When selling silver did not work, they began selling opium. Opium is an addictive drug grown in India, smoked from a pipe that comes from the seed of the papaver somniferum plant. China’s people became quickly addicted to the drug and traded silver, originally from Great Britain to get opium. Opium was illegal, and China wanted the trade of opium to stop. China tried to make new restrictions against foreign merchants and ships, and Great Britain did not like this idea and fought back resulting in the Opium War (step off 54). Of course, Britain came out on top because they had better artillery, forcing China to sign the Treaty of Nanjing. This was only the beginning of Western influence in China because now more ports were open to foreign merchants. All trade was put under European control causing more western ideas, foreigners, and cultures to spread into China.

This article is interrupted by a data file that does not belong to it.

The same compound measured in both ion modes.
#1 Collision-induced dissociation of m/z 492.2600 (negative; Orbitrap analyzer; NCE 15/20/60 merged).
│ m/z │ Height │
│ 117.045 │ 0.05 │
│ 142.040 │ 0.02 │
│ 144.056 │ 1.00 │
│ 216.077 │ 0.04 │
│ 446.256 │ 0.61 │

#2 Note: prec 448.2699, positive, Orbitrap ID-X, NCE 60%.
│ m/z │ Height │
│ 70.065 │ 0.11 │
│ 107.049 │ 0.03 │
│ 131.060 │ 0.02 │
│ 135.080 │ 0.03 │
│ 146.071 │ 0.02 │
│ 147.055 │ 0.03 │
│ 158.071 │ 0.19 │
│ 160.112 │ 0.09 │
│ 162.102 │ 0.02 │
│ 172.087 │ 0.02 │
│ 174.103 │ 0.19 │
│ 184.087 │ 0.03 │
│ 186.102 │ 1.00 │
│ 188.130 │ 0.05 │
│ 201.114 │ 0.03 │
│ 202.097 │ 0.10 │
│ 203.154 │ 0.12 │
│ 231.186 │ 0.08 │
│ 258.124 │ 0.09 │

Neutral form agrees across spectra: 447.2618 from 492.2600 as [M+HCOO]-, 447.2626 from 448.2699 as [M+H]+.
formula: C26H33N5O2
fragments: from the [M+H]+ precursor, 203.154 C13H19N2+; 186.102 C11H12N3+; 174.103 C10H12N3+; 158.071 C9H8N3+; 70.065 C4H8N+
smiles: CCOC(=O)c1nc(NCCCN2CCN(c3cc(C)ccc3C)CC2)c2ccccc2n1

Who wants to live in a place with famine, bandits, droughts, and floods? Early Chinese villagers certainly did not. China was already struggling with its economy and life was becoming worrisome and hard for villagers. They were not satisfied with their living conditions, and the result of the villagers’ anger was not a good one. In 1850, one of the bloodiest civil wars this world has ever seen broke out, The Taiping Rebellion (Stefoff 55). The leader of this rebellion was a Christian leader, Hung Xiuguan. He claimed to have the responsibility of destroying the Qing Dynasty, a responsibility given to him by God. Hung Xiuguan and his rebels captured Nanjing and Hung Xiuguan renamed it Taiping Tien-Kuo or The Heavenly Dynasty of Perfect Peace. In the process, about 25,000 men, women, and children were killed. New rules and regulations were made affecting many people for ten years. Of course, china was not able to deal with this alone, but with the help of the western powers, (the same people causing them some many problems) Nanjing was eventually restored.20 million more people were killed while trying to recapture Nanjing.